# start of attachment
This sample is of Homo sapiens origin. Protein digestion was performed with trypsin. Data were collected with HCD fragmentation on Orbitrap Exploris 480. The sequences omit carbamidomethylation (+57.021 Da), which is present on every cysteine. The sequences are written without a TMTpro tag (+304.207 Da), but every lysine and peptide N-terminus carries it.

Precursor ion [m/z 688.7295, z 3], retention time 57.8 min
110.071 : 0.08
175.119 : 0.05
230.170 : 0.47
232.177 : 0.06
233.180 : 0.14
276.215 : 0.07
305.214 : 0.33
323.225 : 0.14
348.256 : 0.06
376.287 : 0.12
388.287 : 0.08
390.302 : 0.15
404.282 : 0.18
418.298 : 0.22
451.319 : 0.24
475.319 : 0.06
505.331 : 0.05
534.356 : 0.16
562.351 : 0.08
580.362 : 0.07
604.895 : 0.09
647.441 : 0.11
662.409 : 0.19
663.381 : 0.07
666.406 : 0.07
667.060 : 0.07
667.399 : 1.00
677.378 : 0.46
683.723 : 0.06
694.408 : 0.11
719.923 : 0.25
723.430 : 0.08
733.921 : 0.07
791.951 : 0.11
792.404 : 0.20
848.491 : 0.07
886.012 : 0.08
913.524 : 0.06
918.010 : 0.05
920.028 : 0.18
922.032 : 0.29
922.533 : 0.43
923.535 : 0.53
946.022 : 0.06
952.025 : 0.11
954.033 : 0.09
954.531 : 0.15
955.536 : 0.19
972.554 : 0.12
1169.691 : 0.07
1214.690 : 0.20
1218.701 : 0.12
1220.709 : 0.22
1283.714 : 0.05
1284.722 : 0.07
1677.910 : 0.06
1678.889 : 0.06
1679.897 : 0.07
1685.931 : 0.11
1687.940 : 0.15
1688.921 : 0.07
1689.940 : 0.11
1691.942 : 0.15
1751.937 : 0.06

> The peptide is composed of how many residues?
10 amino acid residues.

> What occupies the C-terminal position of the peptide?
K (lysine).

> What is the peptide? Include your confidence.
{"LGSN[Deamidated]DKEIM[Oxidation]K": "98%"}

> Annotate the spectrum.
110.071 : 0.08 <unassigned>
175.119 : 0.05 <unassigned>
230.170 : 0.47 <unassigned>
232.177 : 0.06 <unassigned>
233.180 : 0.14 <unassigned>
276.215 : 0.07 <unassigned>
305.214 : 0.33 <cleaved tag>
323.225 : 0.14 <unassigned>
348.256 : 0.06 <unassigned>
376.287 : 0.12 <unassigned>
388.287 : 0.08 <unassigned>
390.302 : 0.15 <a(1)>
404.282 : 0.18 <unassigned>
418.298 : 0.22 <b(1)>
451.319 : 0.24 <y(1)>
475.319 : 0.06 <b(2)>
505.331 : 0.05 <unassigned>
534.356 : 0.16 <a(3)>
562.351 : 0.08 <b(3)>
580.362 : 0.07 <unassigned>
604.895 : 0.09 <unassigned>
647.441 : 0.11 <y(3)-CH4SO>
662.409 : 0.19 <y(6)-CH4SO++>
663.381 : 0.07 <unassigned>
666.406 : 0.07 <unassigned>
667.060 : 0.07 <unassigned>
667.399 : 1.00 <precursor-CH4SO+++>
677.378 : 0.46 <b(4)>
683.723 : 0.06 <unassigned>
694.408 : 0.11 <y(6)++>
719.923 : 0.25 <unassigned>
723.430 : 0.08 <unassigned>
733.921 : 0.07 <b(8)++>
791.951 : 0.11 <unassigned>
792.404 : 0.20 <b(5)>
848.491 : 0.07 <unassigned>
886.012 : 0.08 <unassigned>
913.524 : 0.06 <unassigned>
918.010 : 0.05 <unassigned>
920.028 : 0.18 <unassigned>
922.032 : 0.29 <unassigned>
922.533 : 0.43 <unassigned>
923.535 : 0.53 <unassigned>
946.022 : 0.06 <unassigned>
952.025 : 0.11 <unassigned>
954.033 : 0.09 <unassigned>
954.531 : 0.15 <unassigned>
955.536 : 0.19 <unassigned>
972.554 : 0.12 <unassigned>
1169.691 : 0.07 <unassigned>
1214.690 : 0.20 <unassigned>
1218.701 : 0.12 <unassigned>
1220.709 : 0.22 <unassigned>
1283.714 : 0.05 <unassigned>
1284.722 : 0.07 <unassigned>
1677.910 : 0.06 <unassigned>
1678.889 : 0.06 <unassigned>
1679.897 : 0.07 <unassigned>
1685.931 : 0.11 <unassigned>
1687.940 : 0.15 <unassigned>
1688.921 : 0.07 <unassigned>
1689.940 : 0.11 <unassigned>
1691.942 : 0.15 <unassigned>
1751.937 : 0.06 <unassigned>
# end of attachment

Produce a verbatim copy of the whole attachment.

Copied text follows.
This sample is of Homo sapiens origin. Protein digestion was performed with trypsin. Data were collected with HCD fragmentation on Orbitrap Exploris 480. The sequences omit carbamidomethylation (+57.021 Da), which is present on every cysteine. The sequences are written without a TMTpro tag (+304.207 Da), but every lysine and peptide N-terminus carries it.

Precursor ion [m/z 688.7295, z 3], retention time 57.8 min
110.071 : 0.08
175.119 : 0.05
230.170 : 0.47
232.177 : 0.06
233.180 : 0.14
276.215 : 0.07
305.214 : 0.33
323.225 : 0.14
348.256 : 0.06
376.287 : 0.12
388.287 : 0.08
390.302 : 0.15
404.282 : 0.18
418.298 : 0.22
451.319 : 0.24
475.319 : 0.06
505.331 : 0.05
534.356 : 0.16
562.351 : 0.08
580.362 : 0.07
604.895 : 0.09
647.441 : 0.11
662.409 : 0.19
663.381 : 0.07
666.406 : 0.07
667.060 : 0.07
667.399 : 1.00
677.378 : 0.46
683.723 : 0.06
694.408 : 0.11
719.923 : 0.25
723.430 : 0.08
733.921 : 0.07
791.951 : 0.11
792.404 : 0.20
848.491 : 0.07
886.012 : 0.08
913.524 : 0.06
918.010 : 0.05
920.028 : 0.18
922.032 : 0.29
922.533 : 0.43
923.535 : 0.53
946.022 : 0.06
952.025 : 0.11
954.033 : 0.09
954.531 : 0.15
955.536 : 0.19
972.554 : 0.12
1169.691 : 0.07
1214.690 : 0.20
1218.701 : 0.12
1220.709 : 0.22
1283.714 : 0.05
1284.722 : 0.07
1677.910 : 0.06
1678.889 : 0.06
1679.897 : 0.07
1685.931 : 0.11
1687.940 : 0.15
1688.921 : 0.07
1689.940 : 0.11
1691.942 : 0.15
1751.937 : 0.06

> The peptide is composed of how many residues?
10 amino acid residues.

> What occupies the C-terminal position of the peptide?
K (lysine).

> What is the peptide? Include your confidence.
{"LGSN[Deamidated]DKEIM[Oxidation]K": "98%"}

> Annotate the spectrum.
110.071 : 0.08 <unassigned>
175.119 : 0.05 <unassigned>
230.170 : 0.47 <unassigned>
232.177 : 0.06 <unassigned>
233.180 : 0.14 <unassigned>
276.215 : 0.07 <unassigned>
305.214 : 0.33 <cleaved tag>
323.225 : 0.14 <unassigned>
348.256 : 0.06 <unassigned>
376.287 : 0.12 <unassigned>
388.287 : 0.08 <unassigned>
390.302 : 0.15 <a(1)>
404.282 : 0.18 <unassigned>
418.298 : 0.22 <b(1)>
451.319 : 0.24 <y(1)>
475.319 : 0.06 <b(2)>
505.331 : 0.05 <unassigned>
534.356 : 0.16 <a(3)>
562.351 : 0.08 <b(3)>
580.362 : 0.07 <unassigned>
604.895 : 0.09 <unassigned>
647.441 : 0.11 <y(3)-CH4SO>
662.409 : 0.19 <y(6)-CH4SO++>
663.381 : 0.07 <unassigned>
666.406 : 0.07 <unassigned>
667.060 : 0.07 <unassigned>
667.399 : 1.00 <precursor-CH4SO+++>
677.378 : 0.46 <b(4)>
683.723 : 0.06 <unassigned>
694.408 : 0.11 <y(6)++>
719.923 : 0.25 <unassigned>
723.430 : 0.08 <unassigned>
733.921 : 0.07 <b(8)++>
791.951 : 0.11 <unassigned>
792.404 : 0.20 <b(5)>
848.491 : 0.07 <unassigned>
886.012 : 0.08 <unassigned>
913.524 : 0.06 <unassigned>
918.010 : 0.05 <unassigned>
920.028 : 0.18 <unassigned>
922.032 : 0.29 <unassigned>
922.533 : 0.43 <unassigned>
923.535 : 0.53 <unassigned>
946.022 : 0.06 <unassigned>
952.025 : 0.11 <unassigned>
954.033 : 0.09 <unassigned>
954.531 : 0.15 <unassigned>
955.536 : 0.19 <unassigned>
972.554 : 0.12 <unassigned>
1169.691 : 0.07 <unassigned>
1214.690 : 0.20 <unassigned>
1218.701 : 0.12 <unassigned>
1220.709 : 0.22 <unassigned>
1283.714 : 0.05 <unassigned>
1284.722 : 0.07 <unassigned>
1677.910 : 0.06 <unassigned>
1678.889 : 0.06 <unassigned>
1679.897 : 0.07 <unassigned>
1685.931 : 0.11 <unassigned>
1687.940 : 0.15 <unassigned>
1688.921 : 0.07 <unassigned>
1689.940 : 0.11 <unassigned>
1691.942 : 0.15 <unassigned>
1751.937 : 0.06 <unassigned>